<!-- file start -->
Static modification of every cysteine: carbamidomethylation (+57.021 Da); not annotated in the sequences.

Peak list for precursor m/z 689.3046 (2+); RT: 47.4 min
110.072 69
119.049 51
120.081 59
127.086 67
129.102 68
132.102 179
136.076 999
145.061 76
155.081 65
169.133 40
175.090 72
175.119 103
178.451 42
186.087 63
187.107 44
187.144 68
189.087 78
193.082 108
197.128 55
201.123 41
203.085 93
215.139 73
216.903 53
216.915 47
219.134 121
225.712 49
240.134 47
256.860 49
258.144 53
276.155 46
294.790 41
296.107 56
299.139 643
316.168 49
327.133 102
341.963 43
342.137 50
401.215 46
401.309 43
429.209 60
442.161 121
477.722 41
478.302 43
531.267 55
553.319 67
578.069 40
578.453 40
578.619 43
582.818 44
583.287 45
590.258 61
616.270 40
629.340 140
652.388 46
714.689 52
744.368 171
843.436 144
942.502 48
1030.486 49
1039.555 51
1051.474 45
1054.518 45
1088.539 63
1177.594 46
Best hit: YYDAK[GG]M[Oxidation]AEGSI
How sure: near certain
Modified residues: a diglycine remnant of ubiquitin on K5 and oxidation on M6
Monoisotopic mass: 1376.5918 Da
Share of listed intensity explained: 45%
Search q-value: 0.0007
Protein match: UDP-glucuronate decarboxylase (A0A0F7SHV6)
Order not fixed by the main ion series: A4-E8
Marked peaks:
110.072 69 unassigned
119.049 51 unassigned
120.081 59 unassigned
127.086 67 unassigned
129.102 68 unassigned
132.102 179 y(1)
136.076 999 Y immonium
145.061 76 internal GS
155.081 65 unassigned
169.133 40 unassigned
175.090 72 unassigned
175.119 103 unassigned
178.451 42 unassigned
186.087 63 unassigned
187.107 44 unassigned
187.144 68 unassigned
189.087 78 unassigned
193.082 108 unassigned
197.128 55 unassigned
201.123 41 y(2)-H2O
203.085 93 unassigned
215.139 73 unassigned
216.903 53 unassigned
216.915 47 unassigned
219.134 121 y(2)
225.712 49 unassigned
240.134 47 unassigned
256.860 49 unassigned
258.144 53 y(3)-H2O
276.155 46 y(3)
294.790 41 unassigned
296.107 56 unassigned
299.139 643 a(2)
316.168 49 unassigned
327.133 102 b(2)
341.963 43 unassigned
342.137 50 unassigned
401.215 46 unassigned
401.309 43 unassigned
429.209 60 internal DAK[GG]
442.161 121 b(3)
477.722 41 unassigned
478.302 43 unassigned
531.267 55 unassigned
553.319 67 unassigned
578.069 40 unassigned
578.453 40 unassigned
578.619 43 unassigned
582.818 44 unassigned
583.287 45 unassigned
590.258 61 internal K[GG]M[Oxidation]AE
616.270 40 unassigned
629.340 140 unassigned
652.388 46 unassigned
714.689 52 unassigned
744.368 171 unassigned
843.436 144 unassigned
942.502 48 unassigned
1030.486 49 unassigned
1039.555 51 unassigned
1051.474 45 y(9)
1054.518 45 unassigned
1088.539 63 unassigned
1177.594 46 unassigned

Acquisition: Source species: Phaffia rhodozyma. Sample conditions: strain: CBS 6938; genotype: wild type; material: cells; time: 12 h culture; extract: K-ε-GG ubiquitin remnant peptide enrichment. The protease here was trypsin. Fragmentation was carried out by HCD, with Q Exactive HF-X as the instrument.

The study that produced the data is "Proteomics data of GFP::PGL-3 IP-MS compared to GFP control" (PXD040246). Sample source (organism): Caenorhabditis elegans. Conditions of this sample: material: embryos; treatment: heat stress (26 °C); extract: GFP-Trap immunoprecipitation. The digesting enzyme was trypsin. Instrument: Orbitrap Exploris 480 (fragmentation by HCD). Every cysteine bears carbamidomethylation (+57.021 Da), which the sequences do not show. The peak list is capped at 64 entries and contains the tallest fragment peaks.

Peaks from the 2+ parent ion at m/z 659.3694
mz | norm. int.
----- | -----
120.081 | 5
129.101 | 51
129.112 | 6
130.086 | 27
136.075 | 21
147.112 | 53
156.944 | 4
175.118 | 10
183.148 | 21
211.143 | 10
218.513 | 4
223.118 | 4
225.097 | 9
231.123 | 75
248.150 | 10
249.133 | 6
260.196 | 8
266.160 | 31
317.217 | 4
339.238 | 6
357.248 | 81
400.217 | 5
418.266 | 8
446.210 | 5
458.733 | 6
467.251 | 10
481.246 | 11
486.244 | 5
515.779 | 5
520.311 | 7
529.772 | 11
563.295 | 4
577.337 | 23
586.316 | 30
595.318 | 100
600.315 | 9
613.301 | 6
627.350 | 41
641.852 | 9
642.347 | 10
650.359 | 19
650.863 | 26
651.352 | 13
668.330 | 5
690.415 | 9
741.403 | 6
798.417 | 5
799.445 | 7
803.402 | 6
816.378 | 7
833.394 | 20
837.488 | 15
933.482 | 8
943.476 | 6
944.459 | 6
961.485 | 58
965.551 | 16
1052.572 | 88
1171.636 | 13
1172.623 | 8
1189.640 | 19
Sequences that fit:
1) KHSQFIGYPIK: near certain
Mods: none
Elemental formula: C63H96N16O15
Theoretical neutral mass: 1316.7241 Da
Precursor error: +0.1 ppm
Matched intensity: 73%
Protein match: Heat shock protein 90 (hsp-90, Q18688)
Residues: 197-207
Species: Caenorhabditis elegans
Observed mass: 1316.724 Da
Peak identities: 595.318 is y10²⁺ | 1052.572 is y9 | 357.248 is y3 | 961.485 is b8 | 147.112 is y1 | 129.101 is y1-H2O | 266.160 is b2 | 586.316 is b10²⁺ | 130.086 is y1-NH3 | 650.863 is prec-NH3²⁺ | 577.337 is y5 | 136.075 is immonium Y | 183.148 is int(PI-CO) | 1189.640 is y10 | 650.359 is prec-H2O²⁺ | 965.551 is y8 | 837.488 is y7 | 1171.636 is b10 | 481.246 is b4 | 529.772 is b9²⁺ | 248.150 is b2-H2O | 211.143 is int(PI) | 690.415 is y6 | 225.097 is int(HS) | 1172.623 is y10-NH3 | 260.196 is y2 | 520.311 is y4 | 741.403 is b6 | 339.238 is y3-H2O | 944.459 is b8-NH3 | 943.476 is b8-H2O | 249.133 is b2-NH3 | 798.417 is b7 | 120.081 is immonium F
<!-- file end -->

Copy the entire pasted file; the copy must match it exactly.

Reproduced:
Static modification of every cysteine: carbamidomethylation (+57.021 Da); not annotated in the sequences.

Peak list for precursor m/z 689.3046 (2+); RT: 47.4 min
110.072 69
119.049 51
120.081 59
127.086 67
129.102 68
132.102 179
136.076 999
145.061 76
155.081 65
169.133 40
175.090 72
175.119 103
178.451 42
186.087 63
187.107 44
187.144 68
189.087 78
193.082 108
197.128 55
201.123 41
203.085 93
215.139 73
216.903 53
216.915 47
219.134 121
225.712 49
240.134 47
256.860 49
258.144 53
276.155 46
294.790 41
296.107 56
299.139 643
316.168 49
327.133 102
341.963 43
342.137 50
401.215 46
401.309 43
429.209 60
442.161 121
477.722 41
478.302 43
531.267 55
553.319 67
578.069 40
578.453 40
578.619 43
582.818 44
583.287 45
590.258 61
616.270 40
629.340 140
652.388 46
714.689 52
744.368 171
843.436 144
942.502 48
1030.486 49
1039.555 51
1051.474 45
1054.518 45
1088.539 63
1177.594 46
Best hit: YYDAK[GG]M[Oxidation]AEGSI
How sure: near certain
Modified residues: a diglycine remnant of ubiquitin on K5 and oxidation on M6
Monoisotopic mass: 1376.5918 Da
Share of listed intensity explained: 45%
Search q-value: 0.0007
Protein match: UDP-glucuronate decarboxylase (A0A0F7SHV6)
Order not fixed by the main ion series: A4-E8
Marked peaks:
110.072 69 unassigned
119.049 51 unassigned
120.081 59 unassigned
127.086 67 unassigned
129.102 68 unassigned
132.102 179 y(1)
136.076 999 Y immonium
145.061 76 internal GS
155.081 65 unassigned
169.133 40 unassigned
175.090 72 unassigned
175.119 103 unassigned
178.451 42 unassigned
186.087 63 unassigned
187.107 44 unassigned
187.144 68 unassigned
189.087 78 unassigned
193.082 108 unassigned
197.128 55 unassigned
201.123 41 y(2)-H2O
203.085 93 unassigned
215.139 73 unassigned
216.903 53 unassigned
216.915 47 unassigned
219.134 121 y(2)
225.712 49 unassigned
240.134 47 unassigned
256.860 49 unassigned
258.144 53 y(3)-H2O
276.155 46 y(3)
294.790 41 unassigned
296.107 56 unassigned
299.139 643 a(2)
316.168 49 unassigned
327.133 102 b(2)
341.963 43 unassigned
342.137 50 unassigned
401.215 46 unassigned
401.309 43 unassigned
429.209 60 internal DAK[GG]
442.161 121 b(3)
477.722 41 unassigned
478.302 43 unassigned
531.267 55 unassigned
553.319 67 unassigned
578.069 40 unassigned
578.453 40 unassigned
578.619 43 unassigned
582.818 44 unassigned
583.287 45 unassigned
590.258 61 internal K[GG]M[Oxidation]AE
616.270 40 unassigned
629.340 140 unassigned
652.388 46 unassigned
714.689 52 unassigned
744.368 171 unassigned
843.436 144 unassigned
942.502 48 unassigned
1030.486 49 unassigned
1039.555 51 unassigned
1051.474 45 y(9)
1054.518 45 unassigned
1088.539 63 unassigned
1177.594 46 unassigned

Acquisition: Source species: Phaffia rhodozyma. Sample conditions: strain: CBS 6938; genotype: wild type; material: cells; time: 12 h culture; extract: K-ε-GG ubiquitin remnant peptide enrichment. The protease here was trypsin. Fragmentation was carried out by HCD, with Q Exactive HF-X as the instrument.

The study that produced the data is "Proteomics data of GFP::PGL-3 IP-MS compared to GFP control" (PXD040246). Sample source (organism): Caenorhabditis elegans. Conditions of this sample: material: embryos; treatment: heat stress (26 °C); extract: GFP-Trap immunoprecipitation. The digesting enzyme was trypsin. Instrument: Orbitrap Exploris 480 (fragmentation by HCD). Every cysteine bears carbamidomethylation (+57.021 Da), which the sequences do not show. The peak list is capped at 64 entries and contains the tallest fragment peaks.

Peaks from the 2+ parent ion at m/z 659.3694
mz | norm. int.
----- | -----
120.081 | 5
129.101 | 51
129.112 | 6
130.086 | 27
136.075 | 21
147.112 | 53
156.944 | 4
175.118 | 10
183.148 | 21
211.143 | 10
218.513 | 4
223.118 | 4
225.097 | 9
231.123 | 75
248.150 | 10
249.133 | 6
260.196 | 8
266.160 | 31
317.217 | 4
339.238 | 6
357.248 | 81
400.217 | 5
418.266 | 8
446.210 | 5
458.733 | 6
467.251 | 10
481.246 | 11
486.244 | 5
515.779 | 5
520.311 | 7
529.772 | 11
563.295 | 4
577.337 | 23
586.316 | 30
595.318 | 100
600.315 | 9
613.301 | 6
627.350 | 41
641.852 | 9
642.347 | 10
650.359 | 19
650.863 | 26
651.352 | 13
668.330 | 5
690.415 | 9
741.403 | 6
798.417 | 5
799.445 | 7
803.402 | 6
816.378 | 7
833.394 | 20
837.488 | 15
933.482 | 8
943.476 | 6
944.459 | 6
961.485 | 58
965.551 | 16
1052.572 | 88
1171.636 | 13
1172.623 | 8
1189.640 | 19
Sequences that fit:
1) KHSQFIGYPIK: near certain
Mods: none
Elemental formula: C63H96N16O15
Theoretical neutral mass: 1316.7241 Da
Precursor error: +0.1 ppm
Matched intensity: 73%
Protein match: Heat shock protein 90 (hsp-90, Q18688)
Residues: 197-207
Species: Caenorhabditis elegans
Observed mass: 1316.724 Da
Peak identities: 595.318 is y10²⁺ | 1052.572 is y9 | 357.248 is y3 | 961.485 is b8 | 147.112 is y1 | 129.101 is y1-H2O | 266.160 is b2 | 586.316 is b10²⁺ | 130.086 is y1-NH3 | 650.863 is prec-NH3²⁺ | 577.337 is y5 | 136.075 is immonium Y | 183.148 is int(PI-CO) | 1189.640 is y10 | 650.359 is prec-H2O²⁺ | 965.551 is y8 | 837.488 is y7 | 1171.636 is b10 | 481.246 is b4 | 529.772 is b9²⁺ | 248.150 is b2-H2O | 211.143 is int(PI) | 690.415 is y6 | 225.097 is int(HS) | 1172.623 is y10-NH3 | 260.196 is y2 | 520.311 is y4 | 741.403 is b6 | 339.238 is y3-H2O | 944.459 is b8-NH3 | 943.476 is b8-H2O | 249.133 is b2-NH3 | 798.417 is b7 | 120.081 is immonium F